- by Shaun Thomas – The Northern View
- posted Feb 11, 2015 at 7:00 AM— updated Feb 11, 2015 at 11:07 AM
The three-time defending All Native Basketball Tournament Seniors Division champions, the Skidegate Saints, are calling for an end to oil and gas industry support of the event which they say is compromising the overall tournament experience.
In a letter dated Jan. 21 and signed by 14 members of the team, the Saints call on the tournament committee to reject “compromising” sponsorship from companies planning to export oil or liquefied natural gas from the North Coast — including current sponsors BG Canada, Pacific NorthWest LNG and Aurora LNG — as well as those planning to construct pipelines to carry the product to the terminal, such as current sponsor TransCanada. There are no companies associated with oil movement sponsoring this year’s tournament.
The Saints, who will look for their fourth straight title this week, claim the presence this sponsorship provides has ruined some of the enjoyment of years past.
“Looking back at photos and memories from last year, we can’t help but be saddened by the propaganda of the oil and gas industry littered throughout the civic centre. These great memories are tainted with the sponsorship signs and imply an acceptance of the industry by all participants and communities,” wrote the team.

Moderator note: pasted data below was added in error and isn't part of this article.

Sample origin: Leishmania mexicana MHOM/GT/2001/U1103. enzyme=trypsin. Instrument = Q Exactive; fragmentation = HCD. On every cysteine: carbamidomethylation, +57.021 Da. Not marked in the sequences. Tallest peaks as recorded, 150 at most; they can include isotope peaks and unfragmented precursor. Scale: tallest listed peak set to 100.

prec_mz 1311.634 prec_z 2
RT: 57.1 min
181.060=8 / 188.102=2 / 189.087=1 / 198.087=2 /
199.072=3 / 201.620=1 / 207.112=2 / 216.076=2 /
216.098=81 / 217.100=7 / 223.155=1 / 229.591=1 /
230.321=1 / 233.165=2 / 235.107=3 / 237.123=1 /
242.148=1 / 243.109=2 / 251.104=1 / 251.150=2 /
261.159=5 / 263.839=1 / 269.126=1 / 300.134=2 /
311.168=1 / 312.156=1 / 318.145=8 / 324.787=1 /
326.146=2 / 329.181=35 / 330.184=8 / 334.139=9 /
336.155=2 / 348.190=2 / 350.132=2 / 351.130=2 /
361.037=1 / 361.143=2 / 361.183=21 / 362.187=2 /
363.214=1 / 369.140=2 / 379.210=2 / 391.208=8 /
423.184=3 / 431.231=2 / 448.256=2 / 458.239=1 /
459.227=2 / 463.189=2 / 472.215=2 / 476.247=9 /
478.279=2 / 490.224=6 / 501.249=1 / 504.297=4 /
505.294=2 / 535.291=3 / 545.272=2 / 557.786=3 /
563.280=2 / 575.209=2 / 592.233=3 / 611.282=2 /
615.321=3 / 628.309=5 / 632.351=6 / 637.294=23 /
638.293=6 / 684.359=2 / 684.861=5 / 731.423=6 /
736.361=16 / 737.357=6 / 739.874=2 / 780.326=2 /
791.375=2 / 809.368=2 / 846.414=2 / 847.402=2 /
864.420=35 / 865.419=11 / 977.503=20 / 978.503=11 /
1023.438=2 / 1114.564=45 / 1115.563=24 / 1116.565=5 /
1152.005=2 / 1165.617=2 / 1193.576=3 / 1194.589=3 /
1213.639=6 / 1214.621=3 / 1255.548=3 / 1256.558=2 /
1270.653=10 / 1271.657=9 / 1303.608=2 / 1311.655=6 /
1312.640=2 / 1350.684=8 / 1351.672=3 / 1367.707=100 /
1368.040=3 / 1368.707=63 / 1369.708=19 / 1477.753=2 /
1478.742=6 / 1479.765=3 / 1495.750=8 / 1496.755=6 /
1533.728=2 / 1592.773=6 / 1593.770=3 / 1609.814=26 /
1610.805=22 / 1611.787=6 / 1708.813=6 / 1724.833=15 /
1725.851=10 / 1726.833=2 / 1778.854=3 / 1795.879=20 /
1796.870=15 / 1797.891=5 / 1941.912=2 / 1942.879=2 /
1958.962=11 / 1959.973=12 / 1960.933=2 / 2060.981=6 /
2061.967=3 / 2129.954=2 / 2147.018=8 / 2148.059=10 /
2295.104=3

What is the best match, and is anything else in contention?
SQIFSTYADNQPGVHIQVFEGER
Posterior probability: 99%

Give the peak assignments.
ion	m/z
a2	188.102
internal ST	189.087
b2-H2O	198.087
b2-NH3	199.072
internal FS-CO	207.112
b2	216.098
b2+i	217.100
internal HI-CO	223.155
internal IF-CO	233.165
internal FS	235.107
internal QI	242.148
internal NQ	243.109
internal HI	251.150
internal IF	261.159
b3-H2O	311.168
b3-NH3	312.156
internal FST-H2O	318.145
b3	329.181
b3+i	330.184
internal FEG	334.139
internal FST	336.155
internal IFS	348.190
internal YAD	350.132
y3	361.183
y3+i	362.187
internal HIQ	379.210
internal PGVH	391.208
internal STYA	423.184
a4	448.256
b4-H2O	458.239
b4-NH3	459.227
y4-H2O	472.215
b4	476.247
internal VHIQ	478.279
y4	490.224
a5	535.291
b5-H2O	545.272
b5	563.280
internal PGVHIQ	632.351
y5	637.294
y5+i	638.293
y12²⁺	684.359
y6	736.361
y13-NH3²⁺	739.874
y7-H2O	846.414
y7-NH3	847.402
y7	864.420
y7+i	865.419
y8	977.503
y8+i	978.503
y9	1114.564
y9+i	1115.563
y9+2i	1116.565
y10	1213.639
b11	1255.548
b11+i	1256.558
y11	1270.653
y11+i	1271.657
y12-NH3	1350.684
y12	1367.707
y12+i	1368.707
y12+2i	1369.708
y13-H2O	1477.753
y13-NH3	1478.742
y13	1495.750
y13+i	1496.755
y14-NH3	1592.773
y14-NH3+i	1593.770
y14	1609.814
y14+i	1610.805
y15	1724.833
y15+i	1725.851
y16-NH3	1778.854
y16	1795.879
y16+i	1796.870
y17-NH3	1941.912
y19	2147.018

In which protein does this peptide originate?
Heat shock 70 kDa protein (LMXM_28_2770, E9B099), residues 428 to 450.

“The co-opting of the All Native Basketball Tournament by the oil and gas industry is an attempt to gain a social licence for their ill-conceived projects and is yet another chapter in this continual assault on our culture and way of life … we are in opposition to the fracked liquefied natural gas and oil projects that are being proposed and if playing in the tournament is associated with these projects, then we will have to consider not attending the tournament in the future.”
Part of the expenses incurred by the tournament come from a per diem paid to players and coaches still competing, a number that reached $45,000 in 2013, but the Saints say that is an expense they could do without.
“We are not there for the fancy prizes or per diem, but for the pride of representing our nation,” the team wrote.
When contacted by Black Press, 2014 Best Defensive Player Jason Alsop said the team has not yet had a response from the tournament committee. However, he had nothing further to say on the matter.
“I think the letter speaks for itself and we have nothing else to add,” he said.
All Native Basketball Tournament president Peter Haugan declined to comment on the letter or the request of the Saints to forgo sponsorship from oil and gas companies, but noted the tournament has turned down oil-related sponsorship in the past.